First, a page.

We’ve previously documented the strange case of Arthur Conan Doyle’s fervent Spiritualism, which Mark Strauss of io9 aptly describes as “hard to reconcile [with] the man who created the literary embodiment of empirical thinking,” Sherlock Holmes. Conan Doyle was so eager to believe in the existence of fairies and what he called “psychic matters” that he was frequently taken in by hoaxes. But the physician and novelist’s seemingly odd views obtained widely among his contemporaries who sought confirmation of the afterlife and communion with their dead relatives, millions of whom were lost in the Civil War, then World War I.
Spiritualism provided a comfort to the bereaved, as well as ample opportunity for grifters and charlatans. And yet, Strauss points out, the rise of Spiritualism in the 19th century may also have been due to the rising influence of science in popular culture, as more and more people sought experimental evidence for their supernatural beliefs. Conan Doyle wrote twenty books on the subject, including the two-volume 1924 History of Spiritualism. In a speech he gave in May of 1930, just before his death, he explained the appeal. Hear the audio above and read a transcription below:
People ask, what do you get from spiritualism? The first thing you get is that it absolutely removes all fear of death. Secondly, it bridges death for those dear ones whom we may lose. We need have no fear that we are calling them back, for all that we do is to make such conditions as experience has taught us, will enable them to come if they wish. And the initiative lies always with them.
Two months later at a séance attended by thousands at the Royal Albert Hall, a medium claimed to have communicated with the Sherlock Holmes author. And four years after that, another medium, Noah Zerdin, held a séance attended by hundreds, and Conan Doyle is said to have been one of 44 who spoke from the beyond. This time, the event was recorded, on 26 acetate disks, which were only discovered 67 years later in 2001 by Zerdin’s son, who donated them to the British Library. The 1934 recordings featured in a 2002 BBC radio documentary called What Grandad Did in the Dark.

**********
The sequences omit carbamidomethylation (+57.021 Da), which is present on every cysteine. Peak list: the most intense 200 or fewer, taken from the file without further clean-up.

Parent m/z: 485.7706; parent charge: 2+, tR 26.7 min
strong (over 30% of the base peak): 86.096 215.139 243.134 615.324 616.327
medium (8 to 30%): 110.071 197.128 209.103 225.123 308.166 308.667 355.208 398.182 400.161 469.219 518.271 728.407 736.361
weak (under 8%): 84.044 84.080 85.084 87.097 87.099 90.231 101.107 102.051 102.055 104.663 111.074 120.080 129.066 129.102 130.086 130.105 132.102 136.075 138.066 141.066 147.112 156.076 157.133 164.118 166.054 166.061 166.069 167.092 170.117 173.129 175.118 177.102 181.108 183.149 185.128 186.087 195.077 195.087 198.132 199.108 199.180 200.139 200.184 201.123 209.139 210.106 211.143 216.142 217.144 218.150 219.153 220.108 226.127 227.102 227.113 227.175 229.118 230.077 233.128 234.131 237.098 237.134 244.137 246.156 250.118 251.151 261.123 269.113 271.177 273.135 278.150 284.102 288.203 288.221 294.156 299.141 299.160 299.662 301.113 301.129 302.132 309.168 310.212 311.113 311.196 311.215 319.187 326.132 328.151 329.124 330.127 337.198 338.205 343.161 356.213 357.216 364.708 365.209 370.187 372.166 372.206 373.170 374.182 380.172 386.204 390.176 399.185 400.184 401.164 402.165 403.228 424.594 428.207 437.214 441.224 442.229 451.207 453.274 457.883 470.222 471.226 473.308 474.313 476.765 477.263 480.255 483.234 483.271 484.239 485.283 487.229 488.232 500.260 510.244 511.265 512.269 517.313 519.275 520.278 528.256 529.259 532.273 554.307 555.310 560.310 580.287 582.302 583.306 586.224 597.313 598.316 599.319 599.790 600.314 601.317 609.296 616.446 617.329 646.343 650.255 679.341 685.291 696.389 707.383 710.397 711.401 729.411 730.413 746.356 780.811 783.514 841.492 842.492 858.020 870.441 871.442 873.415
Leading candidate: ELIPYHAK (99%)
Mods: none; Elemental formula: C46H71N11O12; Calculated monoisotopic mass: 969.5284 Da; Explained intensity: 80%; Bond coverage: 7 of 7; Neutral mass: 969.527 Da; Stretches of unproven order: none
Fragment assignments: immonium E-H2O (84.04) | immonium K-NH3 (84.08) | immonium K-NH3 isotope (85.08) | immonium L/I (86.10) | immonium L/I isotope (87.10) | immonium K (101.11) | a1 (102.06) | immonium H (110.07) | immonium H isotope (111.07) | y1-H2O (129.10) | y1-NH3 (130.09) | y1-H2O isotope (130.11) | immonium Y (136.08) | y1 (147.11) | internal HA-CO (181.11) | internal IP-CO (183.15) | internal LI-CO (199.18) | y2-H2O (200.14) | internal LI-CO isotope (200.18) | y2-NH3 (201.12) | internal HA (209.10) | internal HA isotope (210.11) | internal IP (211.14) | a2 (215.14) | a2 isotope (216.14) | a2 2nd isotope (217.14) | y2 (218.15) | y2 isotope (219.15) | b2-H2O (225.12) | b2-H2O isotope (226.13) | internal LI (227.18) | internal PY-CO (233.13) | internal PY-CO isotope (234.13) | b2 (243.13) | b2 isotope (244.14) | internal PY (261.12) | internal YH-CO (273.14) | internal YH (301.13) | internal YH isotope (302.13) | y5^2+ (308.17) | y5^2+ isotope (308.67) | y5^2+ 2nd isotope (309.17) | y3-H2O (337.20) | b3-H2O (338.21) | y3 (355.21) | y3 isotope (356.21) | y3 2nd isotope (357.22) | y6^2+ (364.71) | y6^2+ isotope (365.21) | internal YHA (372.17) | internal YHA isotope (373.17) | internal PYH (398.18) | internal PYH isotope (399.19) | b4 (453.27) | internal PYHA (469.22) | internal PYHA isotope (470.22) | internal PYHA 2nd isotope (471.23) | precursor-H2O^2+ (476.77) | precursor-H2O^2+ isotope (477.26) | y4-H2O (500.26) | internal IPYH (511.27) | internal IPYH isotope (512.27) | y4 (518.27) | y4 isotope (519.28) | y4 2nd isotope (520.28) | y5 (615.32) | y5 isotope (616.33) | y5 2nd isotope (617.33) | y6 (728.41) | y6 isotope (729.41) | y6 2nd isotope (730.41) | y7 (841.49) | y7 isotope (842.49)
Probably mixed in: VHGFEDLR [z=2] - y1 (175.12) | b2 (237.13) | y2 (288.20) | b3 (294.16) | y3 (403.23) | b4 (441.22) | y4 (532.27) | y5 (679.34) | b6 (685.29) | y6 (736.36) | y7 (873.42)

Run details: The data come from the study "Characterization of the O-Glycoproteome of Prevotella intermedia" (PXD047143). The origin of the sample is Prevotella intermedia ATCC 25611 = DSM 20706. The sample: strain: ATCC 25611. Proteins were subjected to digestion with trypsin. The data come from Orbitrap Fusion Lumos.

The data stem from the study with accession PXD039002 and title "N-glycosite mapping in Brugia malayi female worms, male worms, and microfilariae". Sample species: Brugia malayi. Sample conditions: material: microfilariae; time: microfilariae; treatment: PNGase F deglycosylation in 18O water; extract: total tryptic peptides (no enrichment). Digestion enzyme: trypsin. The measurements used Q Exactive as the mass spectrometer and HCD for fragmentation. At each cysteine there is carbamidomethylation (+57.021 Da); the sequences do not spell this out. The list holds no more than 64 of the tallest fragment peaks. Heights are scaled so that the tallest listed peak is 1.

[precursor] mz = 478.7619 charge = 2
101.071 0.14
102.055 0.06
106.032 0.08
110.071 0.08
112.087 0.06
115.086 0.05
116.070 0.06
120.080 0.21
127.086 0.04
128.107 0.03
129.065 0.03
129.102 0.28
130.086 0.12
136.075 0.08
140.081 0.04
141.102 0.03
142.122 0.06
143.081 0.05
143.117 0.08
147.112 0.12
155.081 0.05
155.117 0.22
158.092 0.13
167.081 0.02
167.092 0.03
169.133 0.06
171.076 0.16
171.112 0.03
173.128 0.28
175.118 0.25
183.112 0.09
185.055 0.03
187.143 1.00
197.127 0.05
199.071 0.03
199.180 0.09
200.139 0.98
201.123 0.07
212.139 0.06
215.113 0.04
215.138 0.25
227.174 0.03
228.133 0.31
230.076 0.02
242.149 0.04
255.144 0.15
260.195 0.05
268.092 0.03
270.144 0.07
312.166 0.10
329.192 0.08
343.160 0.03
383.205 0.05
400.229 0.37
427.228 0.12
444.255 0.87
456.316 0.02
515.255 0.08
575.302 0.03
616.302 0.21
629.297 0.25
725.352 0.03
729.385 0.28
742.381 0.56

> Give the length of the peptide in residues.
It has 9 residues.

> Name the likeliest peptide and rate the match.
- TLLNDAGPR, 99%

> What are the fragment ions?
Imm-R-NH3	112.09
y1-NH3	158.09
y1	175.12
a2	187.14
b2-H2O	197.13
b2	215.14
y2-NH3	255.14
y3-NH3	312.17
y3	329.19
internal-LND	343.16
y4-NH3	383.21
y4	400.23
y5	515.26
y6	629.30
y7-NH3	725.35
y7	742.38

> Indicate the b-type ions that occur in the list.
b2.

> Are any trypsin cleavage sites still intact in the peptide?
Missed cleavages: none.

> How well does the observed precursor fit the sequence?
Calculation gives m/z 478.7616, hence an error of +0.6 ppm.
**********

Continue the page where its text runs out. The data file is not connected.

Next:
Just above, you can hear the supposed voice of Arthur Conan Doyle speaking from the spirit world. The audio is seriously spooky, but I’m not inclined to believe that it’s anything more than a hoax, although the technology of the time would make manipulation of the direct recordings difficult. So-called “spirit voices” in recordings such as this are known as EVP (“electronic voice phenomenon”), and there are many such examples of the genre at the British Library, including a batch of 60 tapes made by a Dr. Konstantin Raudive, “who believed that the dead could communicate with the living through the medium of radio waves.”
A post on the British Library site comments that “the recorded evidence is not especially convincing, being short comments or fragments that without the accompanying spoken ‘translation’ would probably not strike the listener as having any meaningful content.” The Conan Doyle audio seems a little more coherent, though it’s difficult to make out exactly what the voice says. Compare the two samples and draw your own conclusions. Or better yet, consider what Sherlock Holmes would make of this alleged “evidence.”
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